Online Video Publishing and Community

YouTube - The biggest online video site in the world. Most of us not only frequently visit YouTube to catch the latest viral video sent via e-mail or your favourite social networking account, many of us have had YouTube accounts or have kids who shamelessly post their Friday night sleep-overs. YouTube is used for so many different purposes you can't really slot into a delivery theme - it's viral; it's educational - e.g. you can find university lectures and tours, and instructional vidoes by public school teachers; it's an advertising platform; it's political and commonly used during elections; and for most it's pure fun. But one thing that really defines YouTube is it's very strong and vocal community of users who actively participate in channels and videos that d ot necessarily relate to them - in other words, it's very much a social network.

Like most social networks it suffers from an abundance of nosie and clutter, and a lot of really low-grade, low-lighting in the basement, videos.

Vimeo - Think YouTube on a much smaller scale, and with a much more sophisticated and interest-driven community of users. Vimeo is cleanly-designed, low on the clutter, and by-in-large has a higher-grade of video publication with some really nice video packages: there's a video project on Vimeo called Cities in Minutes (http://vimeo.com/channels/cities), it's a refreshing change from the endless low-grade videos of teens staring straight into a camera. if I were new to the online video market, I would start with Vimeo.

Metacafe - A social video site, it focuses mainly on individual video uploads with a ratings system for most popular current video, highest rated, rising stars.I mention it here because it is trying to build up its content producer channels feature, and slowly focus on more episodic materials.


Video Streaming - Doing it Live


Streaming is not for the faint of heart, the shy, or perfectionists (I realize that may eliminate 90% of my librarian colleagues). Very few teachers will video stream, the nature of what we do doesn't require it. But, granted, there may be the odd time when a more elaborate project / assignment, and a more adventurous teacher, may find themselves attempting to stream.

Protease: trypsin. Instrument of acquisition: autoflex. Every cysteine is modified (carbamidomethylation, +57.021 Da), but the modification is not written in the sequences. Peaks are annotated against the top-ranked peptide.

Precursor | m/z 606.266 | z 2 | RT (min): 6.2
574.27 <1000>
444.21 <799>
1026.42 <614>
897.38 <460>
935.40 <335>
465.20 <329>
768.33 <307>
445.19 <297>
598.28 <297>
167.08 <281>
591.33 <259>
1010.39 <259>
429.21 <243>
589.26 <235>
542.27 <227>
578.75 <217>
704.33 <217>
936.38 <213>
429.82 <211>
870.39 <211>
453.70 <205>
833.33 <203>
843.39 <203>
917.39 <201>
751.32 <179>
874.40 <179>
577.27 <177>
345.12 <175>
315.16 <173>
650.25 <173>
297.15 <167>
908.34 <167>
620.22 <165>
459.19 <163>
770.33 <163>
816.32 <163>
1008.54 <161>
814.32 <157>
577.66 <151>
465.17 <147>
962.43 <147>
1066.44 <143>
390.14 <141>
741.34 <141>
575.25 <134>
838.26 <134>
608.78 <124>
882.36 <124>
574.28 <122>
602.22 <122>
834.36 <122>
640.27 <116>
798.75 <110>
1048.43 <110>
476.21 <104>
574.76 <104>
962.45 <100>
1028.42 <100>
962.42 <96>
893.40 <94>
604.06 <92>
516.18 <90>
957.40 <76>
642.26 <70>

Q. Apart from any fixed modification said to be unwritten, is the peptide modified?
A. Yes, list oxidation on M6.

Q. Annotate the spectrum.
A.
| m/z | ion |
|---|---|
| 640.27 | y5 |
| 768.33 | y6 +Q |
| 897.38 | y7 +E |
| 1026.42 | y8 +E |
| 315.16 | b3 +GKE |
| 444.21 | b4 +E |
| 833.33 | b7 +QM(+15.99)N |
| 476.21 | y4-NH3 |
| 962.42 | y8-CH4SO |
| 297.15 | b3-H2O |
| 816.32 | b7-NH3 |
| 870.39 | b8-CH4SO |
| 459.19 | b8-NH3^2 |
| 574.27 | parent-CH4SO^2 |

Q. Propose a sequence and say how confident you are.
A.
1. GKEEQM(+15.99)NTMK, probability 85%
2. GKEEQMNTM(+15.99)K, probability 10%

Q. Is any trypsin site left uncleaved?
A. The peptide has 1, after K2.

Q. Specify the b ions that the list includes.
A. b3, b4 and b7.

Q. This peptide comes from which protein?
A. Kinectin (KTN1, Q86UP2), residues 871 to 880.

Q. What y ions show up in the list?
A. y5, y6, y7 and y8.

Why stream video? In my opinion, or in the context of my school, it would have to be a damn major event for me to even consider streaming. Nonetheless, there are a ton of people and outfits streaming, and for many companies it appears that the “big event” is a PR avenue to consider live video delivery: e.g. both the Republicans and Democrats streamed their last respective conventions.

Here are a few online video sites that offer streaming services:

UStream - Big player, streamed the 2008 US party conventions. Also recently streamed the birth of a child, first of its kind, I think. broadcast 24/7. The site lets users put up a calendar with upcoming activities so viewers know the best time to tune in. In addition, the interface integrates chat so users can type to each other while watching. Live video can be watched on the site, or embedded onto any other website. Shows how many users are watching along, allows for chat, etc.

Justin.TV - The hotspot for live video blogging and chatting, it’s a 24/7 platform for broadcasting live video on the web. You can setup viewing schedules, and have an archive of episodes for your channel. A real web original, with Life Casting as one its big hits: umm, that means people streaming themselves in their daily activities, can be a tad peculiar.